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Of straws, glasses and ice cubes

     Ice cubes bounced onto the table and slid off onto the floor in a flood of water. A couple of the cubes flew off and hit the knee of the guy in the next booth. He jumped, looked around, and then went back to eating like nothing had happened. People were staring at me as the waitress tried to soothe me, "Don't worry. We'll clean it up. Let's move you over here." "Here" was a booth in the far corner of the restaurant—well out of ice cube reach.

     I've never seen anyone moved from a booth because they spilled a little water. Well, a lot of water. The glass was full. Usually they just sop up the water and ice cubes and let you sit back down where you were. My jeans were drenched, but only on one side and I held my napkin over that part as we walked over to our new spot. I was thirsty but the waitress never offered to refill my empty glass. Wonder why. . .

     If it hadn't been for the straw sticking up from that glass I never would have knocked the thing over when I reached across the table to move it to a more out-of-the-way spot. I was trying to put it somewhere where it wouldn't get knocked over. Huh. My hand brushed against the top of the straw and that was it—glass over!

     My dad stopped using straws in his drinks years ago, after he accidentally brushed his hand against the straw sticking up out of his glass, knocking the glass and all its contents onto the table. This had happened to him enough times to swear him off straws. And it was always a full glass. Never happens with an empty one.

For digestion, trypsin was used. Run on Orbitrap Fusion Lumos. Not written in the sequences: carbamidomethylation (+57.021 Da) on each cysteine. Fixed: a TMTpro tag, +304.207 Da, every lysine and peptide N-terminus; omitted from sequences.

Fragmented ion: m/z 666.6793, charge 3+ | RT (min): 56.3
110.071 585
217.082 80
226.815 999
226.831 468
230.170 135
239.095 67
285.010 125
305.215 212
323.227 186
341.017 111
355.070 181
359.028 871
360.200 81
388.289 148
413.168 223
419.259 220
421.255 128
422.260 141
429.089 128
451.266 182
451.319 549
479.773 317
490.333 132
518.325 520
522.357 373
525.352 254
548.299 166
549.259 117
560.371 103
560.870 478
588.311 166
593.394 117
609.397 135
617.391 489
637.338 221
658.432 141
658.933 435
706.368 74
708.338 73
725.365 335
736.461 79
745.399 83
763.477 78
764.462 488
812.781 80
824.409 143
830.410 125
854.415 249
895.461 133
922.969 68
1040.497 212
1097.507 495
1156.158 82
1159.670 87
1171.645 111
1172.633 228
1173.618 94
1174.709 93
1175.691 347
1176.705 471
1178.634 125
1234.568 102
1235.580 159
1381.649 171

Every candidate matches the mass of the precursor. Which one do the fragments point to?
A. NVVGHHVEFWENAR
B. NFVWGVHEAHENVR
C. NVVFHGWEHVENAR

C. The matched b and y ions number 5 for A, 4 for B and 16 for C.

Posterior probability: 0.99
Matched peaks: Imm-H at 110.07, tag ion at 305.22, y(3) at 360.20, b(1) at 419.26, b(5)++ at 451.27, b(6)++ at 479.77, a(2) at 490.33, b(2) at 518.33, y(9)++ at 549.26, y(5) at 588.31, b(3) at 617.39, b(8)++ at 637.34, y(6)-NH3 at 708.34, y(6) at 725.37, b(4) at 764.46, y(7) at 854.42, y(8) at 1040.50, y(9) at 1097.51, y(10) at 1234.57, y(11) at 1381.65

Speaking of straws, remember the days before iPhones and iPads when you'd get bored waiting for your meal at a restaurant and suddenly the straws went into action? With a little help from the humans at the table. Straw-cover warfare. We all did it.

     If you haven't and you'd like to create a little action other than thumbing on iPhones the next time you dine out at a family restaurant—note I said family restaurant—here's the deal. You take the top part of the paper cover of the straw, blow into that end of the straw and the rest of the cover shoots out across the table. If your aim is good and your target is unsuspecting, you've got a hit. Straw-cover warfare has begun. Now you've got their attention. Next thing you know, balled-up napkins will start flying across the table and. . . .

     No. No utensil warfare. If you can't respect the silverware, you have to eat at home. Straws and napkins and dairy-substitute-cup towers are fair game in a family restaurant when no one's looking and the waitress or meal is taking forever to get to you, but no utensil warfare. And there's a limit on the straws 'n napkins stuff. Enough is enough. And don't forget the space limits—not one straw, napkin, dairy creamer or sugar packet is to leave the air space over your booth. That would include ice cubes accidentally? dislodged from their place in your glass.

     Come to think of it, next time you're being ignored due to heads bowed, engrossed in iPhones and iPads, you might want to kind of accidentally knock over your glass of water. That should get their attention—if the straw cover missed.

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